Labelling can take many forms, from adding an address to an envelope, to signage in offices, shops and around the home. There's quite a market for labelling machines, from the humble handheld Dymo embosser through to fully electronic, PC-enabled desktop machines like the Brother P-touch 2730. This is one of the latest in a long line of dedicated, laminated tape labelling machines and really does have all the bells and whistles.
About the size and shape of a half-scale portable typewriter, this machine, in its dark slate and ice-white case, looks neat and functional. The miniature, rubber keyboard includes a number of special keys to help insert symbols and accents and to control the look of the text itself.
Behind the keyboard is a fully bitmapped, backlit LCD display, which can show up to four rows of characters as well as simple black-and-white graphics, of which the machine has a huge array. These range from technical symbols, through lots of simple clipart to full templates and pre-designed labels, where you just edit the text to suit your needs.
All labels are printed on one of Brother’s range of TZ label cartridges, with widths varying from 3.5mm up to 24mm and with a range of background colours. All cartridges offer 8m of tape and vary in price mainly according to their width. The cartridge clips into a holder under a flip-up cover at the back of the machine and installation really is the work of seconds.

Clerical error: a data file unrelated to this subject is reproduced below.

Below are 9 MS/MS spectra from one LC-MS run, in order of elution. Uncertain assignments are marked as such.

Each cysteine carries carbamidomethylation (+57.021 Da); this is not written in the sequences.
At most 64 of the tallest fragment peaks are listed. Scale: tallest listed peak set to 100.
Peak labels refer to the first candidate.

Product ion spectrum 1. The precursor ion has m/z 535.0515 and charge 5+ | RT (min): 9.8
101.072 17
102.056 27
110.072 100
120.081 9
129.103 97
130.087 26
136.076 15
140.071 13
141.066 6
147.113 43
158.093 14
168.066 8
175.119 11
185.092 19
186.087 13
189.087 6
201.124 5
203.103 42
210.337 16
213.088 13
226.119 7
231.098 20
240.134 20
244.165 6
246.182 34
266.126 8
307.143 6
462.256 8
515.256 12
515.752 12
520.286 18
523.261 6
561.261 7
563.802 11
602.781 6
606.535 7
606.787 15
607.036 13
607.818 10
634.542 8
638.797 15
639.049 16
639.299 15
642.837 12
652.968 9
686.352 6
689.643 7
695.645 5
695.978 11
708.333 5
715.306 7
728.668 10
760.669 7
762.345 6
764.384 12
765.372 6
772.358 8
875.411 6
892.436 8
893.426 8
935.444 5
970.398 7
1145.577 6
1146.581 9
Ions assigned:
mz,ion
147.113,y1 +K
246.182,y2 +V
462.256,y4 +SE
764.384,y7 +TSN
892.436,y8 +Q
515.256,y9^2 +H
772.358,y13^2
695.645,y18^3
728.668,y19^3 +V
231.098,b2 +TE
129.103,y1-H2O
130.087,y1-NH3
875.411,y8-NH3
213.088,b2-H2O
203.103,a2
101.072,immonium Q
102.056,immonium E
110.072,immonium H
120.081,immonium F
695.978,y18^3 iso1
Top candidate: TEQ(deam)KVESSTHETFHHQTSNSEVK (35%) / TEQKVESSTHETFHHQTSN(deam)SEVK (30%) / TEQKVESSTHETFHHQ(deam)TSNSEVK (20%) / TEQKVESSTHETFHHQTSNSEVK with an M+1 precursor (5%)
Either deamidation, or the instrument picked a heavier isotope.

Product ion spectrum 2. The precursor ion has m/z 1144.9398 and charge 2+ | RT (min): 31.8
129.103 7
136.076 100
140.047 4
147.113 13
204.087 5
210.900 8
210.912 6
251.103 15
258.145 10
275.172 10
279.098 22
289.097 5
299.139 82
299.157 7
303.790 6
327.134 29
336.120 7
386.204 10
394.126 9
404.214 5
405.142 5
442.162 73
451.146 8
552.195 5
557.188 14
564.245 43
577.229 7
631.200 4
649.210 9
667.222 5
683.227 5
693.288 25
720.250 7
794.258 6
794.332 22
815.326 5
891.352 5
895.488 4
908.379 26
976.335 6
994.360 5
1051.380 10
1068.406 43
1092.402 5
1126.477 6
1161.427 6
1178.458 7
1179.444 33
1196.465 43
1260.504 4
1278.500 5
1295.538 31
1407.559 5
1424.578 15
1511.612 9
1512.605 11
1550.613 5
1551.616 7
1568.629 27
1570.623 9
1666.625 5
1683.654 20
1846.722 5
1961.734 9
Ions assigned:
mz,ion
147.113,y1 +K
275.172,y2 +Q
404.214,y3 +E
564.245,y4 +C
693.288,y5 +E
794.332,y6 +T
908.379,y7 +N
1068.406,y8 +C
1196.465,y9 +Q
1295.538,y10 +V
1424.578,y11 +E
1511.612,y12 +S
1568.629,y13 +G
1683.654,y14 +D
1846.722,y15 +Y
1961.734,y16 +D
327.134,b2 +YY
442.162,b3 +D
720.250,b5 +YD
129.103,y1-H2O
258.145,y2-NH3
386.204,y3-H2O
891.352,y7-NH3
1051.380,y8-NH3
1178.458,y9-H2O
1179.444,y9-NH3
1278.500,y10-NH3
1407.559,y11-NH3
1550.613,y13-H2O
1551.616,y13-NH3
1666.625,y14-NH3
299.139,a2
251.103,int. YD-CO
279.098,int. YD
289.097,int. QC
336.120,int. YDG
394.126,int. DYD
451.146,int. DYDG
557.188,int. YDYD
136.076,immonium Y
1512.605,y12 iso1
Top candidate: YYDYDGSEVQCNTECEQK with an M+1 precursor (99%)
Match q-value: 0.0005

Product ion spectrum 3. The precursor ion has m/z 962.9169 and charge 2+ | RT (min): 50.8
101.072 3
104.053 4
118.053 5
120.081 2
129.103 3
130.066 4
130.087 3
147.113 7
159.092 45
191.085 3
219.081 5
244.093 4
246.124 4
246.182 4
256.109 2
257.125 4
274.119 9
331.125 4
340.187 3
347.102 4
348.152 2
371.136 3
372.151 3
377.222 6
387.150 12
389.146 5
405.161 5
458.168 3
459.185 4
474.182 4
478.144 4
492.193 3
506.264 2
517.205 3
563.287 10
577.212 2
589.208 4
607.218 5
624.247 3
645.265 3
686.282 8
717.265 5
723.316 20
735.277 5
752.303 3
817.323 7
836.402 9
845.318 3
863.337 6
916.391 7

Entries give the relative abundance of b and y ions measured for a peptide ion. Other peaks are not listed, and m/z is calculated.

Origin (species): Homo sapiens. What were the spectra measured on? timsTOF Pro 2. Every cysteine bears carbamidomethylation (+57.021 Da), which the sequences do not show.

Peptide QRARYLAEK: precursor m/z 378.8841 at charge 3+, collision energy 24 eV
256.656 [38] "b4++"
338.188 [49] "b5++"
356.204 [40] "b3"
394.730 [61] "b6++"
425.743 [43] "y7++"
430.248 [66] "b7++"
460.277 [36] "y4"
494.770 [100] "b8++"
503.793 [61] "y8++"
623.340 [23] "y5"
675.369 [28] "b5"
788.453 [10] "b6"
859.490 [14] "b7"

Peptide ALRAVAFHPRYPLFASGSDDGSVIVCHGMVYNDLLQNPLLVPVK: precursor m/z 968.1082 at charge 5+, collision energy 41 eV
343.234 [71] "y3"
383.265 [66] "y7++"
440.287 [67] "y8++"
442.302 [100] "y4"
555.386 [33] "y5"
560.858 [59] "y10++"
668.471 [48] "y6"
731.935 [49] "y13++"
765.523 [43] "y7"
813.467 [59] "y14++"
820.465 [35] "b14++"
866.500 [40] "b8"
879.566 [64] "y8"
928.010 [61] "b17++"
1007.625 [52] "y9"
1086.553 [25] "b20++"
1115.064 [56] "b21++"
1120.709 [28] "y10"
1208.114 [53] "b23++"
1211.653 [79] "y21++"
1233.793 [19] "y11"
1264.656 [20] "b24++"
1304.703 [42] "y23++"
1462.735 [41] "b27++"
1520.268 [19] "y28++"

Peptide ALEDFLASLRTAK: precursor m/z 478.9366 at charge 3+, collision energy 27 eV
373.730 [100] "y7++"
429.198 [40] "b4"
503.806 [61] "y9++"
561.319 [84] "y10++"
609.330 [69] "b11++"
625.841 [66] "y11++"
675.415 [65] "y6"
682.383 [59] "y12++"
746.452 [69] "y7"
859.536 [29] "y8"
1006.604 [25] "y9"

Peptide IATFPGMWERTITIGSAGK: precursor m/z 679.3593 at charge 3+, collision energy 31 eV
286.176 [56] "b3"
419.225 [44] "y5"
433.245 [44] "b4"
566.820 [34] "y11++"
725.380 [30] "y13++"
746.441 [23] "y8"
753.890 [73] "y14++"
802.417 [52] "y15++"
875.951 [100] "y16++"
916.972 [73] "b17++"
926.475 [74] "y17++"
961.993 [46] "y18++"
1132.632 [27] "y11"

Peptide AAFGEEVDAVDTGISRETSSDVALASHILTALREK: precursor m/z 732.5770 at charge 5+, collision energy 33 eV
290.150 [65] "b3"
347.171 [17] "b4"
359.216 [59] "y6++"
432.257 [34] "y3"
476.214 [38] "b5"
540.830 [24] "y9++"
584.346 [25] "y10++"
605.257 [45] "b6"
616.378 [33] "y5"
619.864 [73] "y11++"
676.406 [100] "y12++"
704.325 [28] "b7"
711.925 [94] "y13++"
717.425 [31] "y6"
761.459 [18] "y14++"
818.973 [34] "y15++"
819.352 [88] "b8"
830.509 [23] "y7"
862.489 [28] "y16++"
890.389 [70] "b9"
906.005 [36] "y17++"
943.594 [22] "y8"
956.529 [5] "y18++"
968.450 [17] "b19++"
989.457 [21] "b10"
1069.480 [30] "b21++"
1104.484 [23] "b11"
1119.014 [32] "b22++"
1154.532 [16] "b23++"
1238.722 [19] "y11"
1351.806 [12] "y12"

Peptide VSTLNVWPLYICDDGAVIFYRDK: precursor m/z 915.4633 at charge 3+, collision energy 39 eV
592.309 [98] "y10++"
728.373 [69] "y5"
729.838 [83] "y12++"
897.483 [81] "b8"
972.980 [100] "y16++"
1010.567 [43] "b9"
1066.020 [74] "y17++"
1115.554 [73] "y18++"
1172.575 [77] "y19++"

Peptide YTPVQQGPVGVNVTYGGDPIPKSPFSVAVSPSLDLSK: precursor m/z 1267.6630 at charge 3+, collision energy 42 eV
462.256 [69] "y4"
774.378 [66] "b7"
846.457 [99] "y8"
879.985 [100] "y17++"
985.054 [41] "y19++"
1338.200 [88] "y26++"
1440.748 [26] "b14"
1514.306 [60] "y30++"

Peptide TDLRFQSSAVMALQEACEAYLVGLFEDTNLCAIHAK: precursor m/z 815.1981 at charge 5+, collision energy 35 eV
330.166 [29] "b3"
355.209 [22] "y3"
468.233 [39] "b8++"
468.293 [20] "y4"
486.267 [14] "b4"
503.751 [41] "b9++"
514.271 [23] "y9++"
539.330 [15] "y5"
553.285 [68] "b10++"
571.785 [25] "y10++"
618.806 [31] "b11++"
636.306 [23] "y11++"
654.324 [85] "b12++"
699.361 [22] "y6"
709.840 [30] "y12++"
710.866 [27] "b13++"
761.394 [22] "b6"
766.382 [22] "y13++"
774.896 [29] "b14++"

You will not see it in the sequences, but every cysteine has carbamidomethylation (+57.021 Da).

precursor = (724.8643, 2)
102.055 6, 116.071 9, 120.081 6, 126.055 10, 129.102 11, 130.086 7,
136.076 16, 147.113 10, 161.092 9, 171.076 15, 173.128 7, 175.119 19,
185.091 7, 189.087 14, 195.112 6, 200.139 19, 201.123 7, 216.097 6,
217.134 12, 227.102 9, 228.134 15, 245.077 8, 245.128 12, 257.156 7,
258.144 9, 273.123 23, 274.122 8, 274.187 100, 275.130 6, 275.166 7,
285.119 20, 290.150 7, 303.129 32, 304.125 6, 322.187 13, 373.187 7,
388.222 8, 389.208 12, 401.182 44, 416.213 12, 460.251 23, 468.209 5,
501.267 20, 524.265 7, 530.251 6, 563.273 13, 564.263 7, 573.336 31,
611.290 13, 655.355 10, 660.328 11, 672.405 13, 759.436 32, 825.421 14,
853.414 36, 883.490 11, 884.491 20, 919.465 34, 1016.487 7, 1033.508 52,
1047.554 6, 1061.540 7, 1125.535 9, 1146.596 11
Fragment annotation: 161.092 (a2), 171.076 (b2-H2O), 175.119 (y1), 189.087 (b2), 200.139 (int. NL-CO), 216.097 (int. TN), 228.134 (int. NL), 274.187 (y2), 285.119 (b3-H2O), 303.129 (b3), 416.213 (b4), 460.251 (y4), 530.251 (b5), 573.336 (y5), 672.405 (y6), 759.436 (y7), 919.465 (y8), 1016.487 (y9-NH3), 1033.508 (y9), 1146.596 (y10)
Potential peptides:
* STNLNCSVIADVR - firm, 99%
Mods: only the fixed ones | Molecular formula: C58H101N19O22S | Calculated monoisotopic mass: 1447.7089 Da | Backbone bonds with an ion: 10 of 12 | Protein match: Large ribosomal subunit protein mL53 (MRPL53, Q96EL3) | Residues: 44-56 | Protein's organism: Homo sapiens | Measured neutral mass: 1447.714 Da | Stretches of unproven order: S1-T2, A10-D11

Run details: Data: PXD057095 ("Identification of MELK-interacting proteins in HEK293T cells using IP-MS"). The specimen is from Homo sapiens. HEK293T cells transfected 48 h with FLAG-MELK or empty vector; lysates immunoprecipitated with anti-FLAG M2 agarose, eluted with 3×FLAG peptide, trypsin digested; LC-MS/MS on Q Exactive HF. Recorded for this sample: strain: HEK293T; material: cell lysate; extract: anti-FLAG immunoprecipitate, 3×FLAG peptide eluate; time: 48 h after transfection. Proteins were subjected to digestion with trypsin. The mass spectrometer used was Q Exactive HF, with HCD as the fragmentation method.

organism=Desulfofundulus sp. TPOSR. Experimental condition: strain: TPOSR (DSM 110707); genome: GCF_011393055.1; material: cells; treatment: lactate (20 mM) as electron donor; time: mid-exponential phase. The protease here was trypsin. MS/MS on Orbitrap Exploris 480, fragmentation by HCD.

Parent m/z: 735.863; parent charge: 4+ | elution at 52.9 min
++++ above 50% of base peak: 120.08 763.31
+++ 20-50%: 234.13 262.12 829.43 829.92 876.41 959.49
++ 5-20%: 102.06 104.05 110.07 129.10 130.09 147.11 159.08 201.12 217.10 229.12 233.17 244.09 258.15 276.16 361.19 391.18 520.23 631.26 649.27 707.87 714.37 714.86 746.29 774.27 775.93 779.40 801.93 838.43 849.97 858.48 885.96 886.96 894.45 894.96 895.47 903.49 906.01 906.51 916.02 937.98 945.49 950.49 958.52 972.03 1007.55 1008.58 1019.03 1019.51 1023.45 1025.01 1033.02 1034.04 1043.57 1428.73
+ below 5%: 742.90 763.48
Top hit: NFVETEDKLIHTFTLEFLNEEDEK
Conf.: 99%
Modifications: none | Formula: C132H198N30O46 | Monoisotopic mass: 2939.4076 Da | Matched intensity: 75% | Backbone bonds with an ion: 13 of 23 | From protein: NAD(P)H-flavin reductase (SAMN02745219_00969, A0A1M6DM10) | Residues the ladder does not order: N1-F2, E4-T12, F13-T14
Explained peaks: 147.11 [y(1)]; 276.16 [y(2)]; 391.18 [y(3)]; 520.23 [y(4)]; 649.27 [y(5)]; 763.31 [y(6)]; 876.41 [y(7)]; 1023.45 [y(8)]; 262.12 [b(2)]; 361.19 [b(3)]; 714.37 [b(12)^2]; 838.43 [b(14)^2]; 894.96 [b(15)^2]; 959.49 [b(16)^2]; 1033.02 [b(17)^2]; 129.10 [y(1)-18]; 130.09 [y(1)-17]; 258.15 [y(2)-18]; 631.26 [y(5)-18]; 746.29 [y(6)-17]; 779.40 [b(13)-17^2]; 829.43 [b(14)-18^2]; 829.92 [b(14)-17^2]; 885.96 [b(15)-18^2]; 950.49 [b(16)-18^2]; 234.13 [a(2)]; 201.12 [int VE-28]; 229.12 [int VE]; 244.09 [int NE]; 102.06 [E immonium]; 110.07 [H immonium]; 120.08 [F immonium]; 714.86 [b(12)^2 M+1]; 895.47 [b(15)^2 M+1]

Although the Brother P-touch 2730 can be used entirely independently, working from the LCD panel and keyboard, there's also a USB socket on the right-hand side, so you can connect the machine to a Windows PC or a Mac.
Brother's own label-editing software, P-touch Editor, is a well-designed piece of software that will be very familiar to anybody who has ever used a desktop publishing program. With it, you can do everything from typing in a simple text label to adding frames, rules and bar codes, or loading predefined templates, which you can adapt to your particular requirements. It has both Express and Professional interfaces, so you can delve into it at two different levels, depending on how frequently you print labels and how much time you have available.
As well as providing access to all the supplied Brother templates and fonts, using the P-touch Editor adds in all the fonts installed on your PC or Mac, giving you much more typographical scope.
Also on the right-hand side of the machine is a socket for a low voltage power supply and a suitable power plug is provided in the hard plastic case the printer is supplied in. You can run the printer from AA batteries, as well, though you will have to clip eight of them into the compartment on its underside.